Thanks to limited but free access for individuals to the Dictionary of Old English at the University of Toronto, I was able to find myriad references to journeys in Africa londe, a reference to a probably fictional author named Africanus, and a mention of a general’s victory ofer þa Africanas in Carthage, but no other women, no other individuals, described as African. So the afrisc meowle is multiply-unusual: she appears in a poem, she is female, she is individually distinct. She is also gold-adorned, a not-unusual descriptor for high-status women in Old English poetry (think of Wealhtheow in Beowulf, passing the cup in the hall).

The two lines describing her do little more than break up the otherwise seamless narrative of the Israelites’ celebration on the shore of the Red Sea. Before the description of her, they sing victory songs; after it, they divide the treasure that has washed up after the destruction of the Egyptians.  There’s no narrative reason in the poem for her appearance, and there’s no Biblical reason either — the narrative from the Hebrew Bible moves from the songs of celebration to the departure from the shore, with no distribution of treasure and no haunting, disruptive reference to a gold-adorned African woman.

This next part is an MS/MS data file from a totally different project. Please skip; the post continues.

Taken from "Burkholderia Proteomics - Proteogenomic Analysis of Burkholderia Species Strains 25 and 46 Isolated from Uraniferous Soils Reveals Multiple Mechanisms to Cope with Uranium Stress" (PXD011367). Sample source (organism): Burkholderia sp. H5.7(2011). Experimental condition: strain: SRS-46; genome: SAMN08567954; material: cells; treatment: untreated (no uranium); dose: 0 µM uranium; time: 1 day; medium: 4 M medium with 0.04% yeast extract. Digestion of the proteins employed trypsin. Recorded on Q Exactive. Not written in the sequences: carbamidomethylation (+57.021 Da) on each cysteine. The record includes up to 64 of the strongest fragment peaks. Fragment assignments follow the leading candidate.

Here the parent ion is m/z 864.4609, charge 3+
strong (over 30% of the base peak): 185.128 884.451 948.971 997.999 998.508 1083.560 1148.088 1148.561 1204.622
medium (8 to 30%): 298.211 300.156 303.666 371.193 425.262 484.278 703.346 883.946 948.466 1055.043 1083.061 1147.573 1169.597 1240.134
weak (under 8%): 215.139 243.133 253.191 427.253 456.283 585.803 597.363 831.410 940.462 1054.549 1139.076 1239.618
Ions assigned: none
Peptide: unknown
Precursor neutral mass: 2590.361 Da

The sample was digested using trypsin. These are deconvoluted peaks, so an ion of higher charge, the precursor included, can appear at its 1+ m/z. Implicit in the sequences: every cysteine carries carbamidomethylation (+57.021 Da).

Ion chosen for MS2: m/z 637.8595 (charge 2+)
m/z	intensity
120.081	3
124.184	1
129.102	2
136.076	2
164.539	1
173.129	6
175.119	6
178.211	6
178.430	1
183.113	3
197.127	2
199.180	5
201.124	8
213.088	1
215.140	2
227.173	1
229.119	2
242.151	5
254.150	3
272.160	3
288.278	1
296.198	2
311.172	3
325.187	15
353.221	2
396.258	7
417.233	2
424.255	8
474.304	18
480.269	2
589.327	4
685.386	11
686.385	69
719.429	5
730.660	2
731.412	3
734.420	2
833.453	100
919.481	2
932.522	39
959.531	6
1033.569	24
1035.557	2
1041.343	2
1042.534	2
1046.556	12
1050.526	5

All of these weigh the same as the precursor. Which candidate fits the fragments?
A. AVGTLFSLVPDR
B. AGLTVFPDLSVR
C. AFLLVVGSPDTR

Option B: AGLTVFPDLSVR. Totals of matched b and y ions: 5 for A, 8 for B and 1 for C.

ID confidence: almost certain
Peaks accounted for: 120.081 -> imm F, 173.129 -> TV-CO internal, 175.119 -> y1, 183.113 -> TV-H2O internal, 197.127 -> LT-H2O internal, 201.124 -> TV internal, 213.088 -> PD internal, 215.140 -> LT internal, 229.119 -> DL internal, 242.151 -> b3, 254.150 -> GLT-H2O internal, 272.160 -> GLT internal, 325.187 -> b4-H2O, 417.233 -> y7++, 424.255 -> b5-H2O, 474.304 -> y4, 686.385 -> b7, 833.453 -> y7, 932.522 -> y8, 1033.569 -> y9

So more research has led simply to more questions: I stand by my earlier rejection of patristic “explanations” for her presence and need to think more — and more quickly!– about her increasingly unsettling, Othered presence at the end of the OE Exodus. I’m sure she will resist any explanation of her that I propose as well.

The Massachusetts Medievalist roadtrips to Worcester Art Museum for Indian and Iranian manuscript art

The middle of Massachusetts can tend to get lost: Boston is an obvious destination for long-distance tourists and day-trippers, and western Massachusetts boasts various museums and performing arts venues, complemented by lots of lovely outdoor spaces. In the center of the state, Worcester Art Museum (WAM) is a relatively hidden gem in the revitalizing city of Worcester (soon to get its own minor league Red Sox team).  The museum beckons for a medievalist road trip to its “Preserved Pages” exhibit before it closes 6 January 2019.

WAM’s manageability is just one of the many reasons to love it, and like most of the galleries and exhibits, “Preserved Pages” occupies a relatively small space that is intellectually and emotionally accessible (as opposed to the somewhat overwhelming experiences of more gargantuan museums like the Met).  The items on display are all single-leaf illustrations that came from more substantial books or albums; they are divided into a number of sections (women at court, illustrations from the “Book of Kings”).